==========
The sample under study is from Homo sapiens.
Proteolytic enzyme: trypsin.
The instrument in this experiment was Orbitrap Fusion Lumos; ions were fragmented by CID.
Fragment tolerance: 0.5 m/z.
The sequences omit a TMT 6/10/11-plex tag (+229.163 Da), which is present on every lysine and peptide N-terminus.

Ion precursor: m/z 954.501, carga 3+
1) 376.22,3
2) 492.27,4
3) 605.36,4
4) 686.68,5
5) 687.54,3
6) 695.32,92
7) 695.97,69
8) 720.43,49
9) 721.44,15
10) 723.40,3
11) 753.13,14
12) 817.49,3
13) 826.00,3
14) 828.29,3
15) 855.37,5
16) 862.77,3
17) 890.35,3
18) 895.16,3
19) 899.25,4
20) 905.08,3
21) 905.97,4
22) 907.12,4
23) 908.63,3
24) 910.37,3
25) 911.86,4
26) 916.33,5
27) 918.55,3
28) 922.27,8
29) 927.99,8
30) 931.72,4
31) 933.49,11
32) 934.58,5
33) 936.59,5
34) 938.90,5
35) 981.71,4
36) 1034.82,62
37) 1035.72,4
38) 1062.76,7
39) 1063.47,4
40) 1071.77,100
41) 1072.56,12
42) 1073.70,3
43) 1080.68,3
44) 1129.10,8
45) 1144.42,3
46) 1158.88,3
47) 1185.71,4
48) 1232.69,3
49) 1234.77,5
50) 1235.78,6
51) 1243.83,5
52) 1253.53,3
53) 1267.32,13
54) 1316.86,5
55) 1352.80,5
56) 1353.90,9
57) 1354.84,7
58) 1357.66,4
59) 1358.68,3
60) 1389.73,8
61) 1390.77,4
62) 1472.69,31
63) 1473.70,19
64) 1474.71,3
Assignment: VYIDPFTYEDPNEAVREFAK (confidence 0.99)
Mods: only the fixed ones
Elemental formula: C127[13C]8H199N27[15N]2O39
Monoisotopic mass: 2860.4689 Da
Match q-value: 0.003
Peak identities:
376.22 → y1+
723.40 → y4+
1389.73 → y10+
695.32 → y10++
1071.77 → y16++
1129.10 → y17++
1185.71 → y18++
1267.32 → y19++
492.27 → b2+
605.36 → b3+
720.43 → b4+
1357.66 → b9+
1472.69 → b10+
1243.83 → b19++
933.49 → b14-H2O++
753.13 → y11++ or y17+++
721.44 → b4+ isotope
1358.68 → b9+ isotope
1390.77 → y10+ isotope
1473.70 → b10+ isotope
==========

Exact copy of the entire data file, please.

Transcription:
The sample under study is from Homo sapiens.
Proteolytic enzyme: trypsin.
The instrument in this experiment was Orbitrap Fusion Lumos; ions were fragmented by CID.
Fragment tolerance: 0.5 m/z.
The sequences omit a TMT 6/10/11-plex tag (+229.163 Da), which is present on every lysine and peptide N-terminus.

Ion precursor: m/z 954.501, carga 3+
1) 376.22,3
2) 492.27,4
3) 605.36,4
4) 686.68,5
5) 687.54,3
6) 695.32,92
7) 695.97,69
8) 720.43,49
9) 721.44,15
10) 723.40,3
11) 753.13,14
12) 817.49,3
13) 826.00,3
14) 828.29,3
15) 855.37,5
16) 862.77,3
17) 890.35,3
18) 895.16,3
19) 899.25,4
20) 905.08,3
21) 905.97,4
22) 907.12,4
23) 908.63,3
24) 910.37,3
25) 911.86,4
26) 916.33,5
27) 918.55,3
28) 922.27,8
29) 927.99,8
30) 931.72,4
31) 933.49,11
32) 934.58,5
33) 936.59,5
34) 938.90,5
35) 981.71,4
36) 1034.82,62
37) 1035.72,4
38) 1062.76,7
39) 1063.47,4
40) 1071.77,100
41) 1072.56,12
42) 1073.70,3
43) 1080.68,3
44) 1129.10,8
45) 1144.42,3
46) 1158.88,3
47) 1185.71,4
48) 1232.69,3
49) 1234.77,5
50) 1235.78,6
51) 1243.83,5
52) 1253.53,3
53) 1267.32,13
54) 1316.86,5
55) 1352.80,5
56) 1353.90,9
57) 1354.84,7
58) 1357.66,4
59) 1358.68,3
60) 1389.73,8
61) 1390.77,4
62) 1472.69,31
63) 1473.70,19
64) 1474.71,3
Assignment: VYIDPFTYEDPNEAVREFAK (confidence 0.99)
Mods: only the fixed ones
Elemental formula: C127[13C]8H199N27[15N]2O39
Monoisotopic mass: 2860.4689 Da
Match q-value: 0.003
Peak identities:
376.22 → y1+
723.40 → y4+
1389.73 → y10+
695.32 → y10++
1071.77 → y16++
1129.10 → y17++
1185.71 → y18++
1267.32 → y19++
492.27 → b2+
605.36 → b3+
720.43 → b4+
1357.66 → b9+
1472.69 → b10+
1243.83 → b19++
933.49 → b14-H2O++
753.13 → y11++ or y17+++
721.44 → b4+ isotope
1358.68 → b9+ isotope
1390.77 → y10+ isotope
1473.70 → b10+ isotope